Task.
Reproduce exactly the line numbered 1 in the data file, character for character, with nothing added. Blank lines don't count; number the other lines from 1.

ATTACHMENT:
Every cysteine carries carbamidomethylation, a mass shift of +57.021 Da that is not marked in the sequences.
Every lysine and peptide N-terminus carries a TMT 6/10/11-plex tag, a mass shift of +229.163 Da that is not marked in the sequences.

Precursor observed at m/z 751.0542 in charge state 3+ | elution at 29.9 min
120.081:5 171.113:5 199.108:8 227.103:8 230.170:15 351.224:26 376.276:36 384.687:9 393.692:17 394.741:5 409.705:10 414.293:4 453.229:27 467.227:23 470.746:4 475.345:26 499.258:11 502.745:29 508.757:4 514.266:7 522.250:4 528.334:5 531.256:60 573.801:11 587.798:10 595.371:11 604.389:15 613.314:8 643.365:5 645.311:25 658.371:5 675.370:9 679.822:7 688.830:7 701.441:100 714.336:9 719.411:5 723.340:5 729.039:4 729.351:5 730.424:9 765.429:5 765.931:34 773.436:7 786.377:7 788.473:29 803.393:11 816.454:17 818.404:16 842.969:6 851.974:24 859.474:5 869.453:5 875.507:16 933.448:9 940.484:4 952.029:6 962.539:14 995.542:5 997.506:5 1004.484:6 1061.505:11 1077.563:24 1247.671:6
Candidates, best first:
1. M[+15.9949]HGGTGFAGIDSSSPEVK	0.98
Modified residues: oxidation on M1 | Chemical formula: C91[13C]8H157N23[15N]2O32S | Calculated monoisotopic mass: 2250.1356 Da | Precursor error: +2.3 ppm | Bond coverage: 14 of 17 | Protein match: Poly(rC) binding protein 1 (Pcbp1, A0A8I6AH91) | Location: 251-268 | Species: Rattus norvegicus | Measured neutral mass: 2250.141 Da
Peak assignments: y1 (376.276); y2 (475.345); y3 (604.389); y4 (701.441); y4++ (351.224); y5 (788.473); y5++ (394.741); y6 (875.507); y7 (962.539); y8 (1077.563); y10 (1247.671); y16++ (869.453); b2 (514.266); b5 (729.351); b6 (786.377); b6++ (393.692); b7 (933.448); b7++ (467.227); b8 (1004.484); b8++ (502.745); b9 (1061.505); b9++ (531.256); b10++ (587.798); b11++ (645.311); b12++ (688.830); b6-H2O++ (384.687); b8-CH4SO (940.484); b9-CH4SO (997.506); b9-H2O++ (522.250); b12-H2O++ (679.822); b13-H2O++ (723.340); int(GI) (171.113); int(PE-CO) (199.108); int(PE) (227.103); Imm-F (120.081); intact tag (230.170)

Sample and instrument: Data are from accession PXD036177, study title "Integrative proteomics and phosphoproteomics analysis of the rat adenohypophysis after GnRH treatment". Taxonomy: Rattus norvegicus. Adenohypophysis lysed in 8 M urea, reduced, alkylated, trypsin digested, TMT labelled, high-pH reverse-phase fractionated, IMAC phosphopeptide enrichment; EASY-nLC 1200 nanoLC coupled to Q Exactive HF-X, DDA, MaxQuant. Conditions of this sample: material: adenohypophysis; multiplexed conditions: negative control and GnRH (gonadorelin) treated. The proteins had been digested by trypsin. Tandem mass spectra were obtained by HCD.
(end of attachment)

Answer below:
Every cysteine carries carbamidomethylation, a mass shift of +57.021 Da that is not marked in the sequences.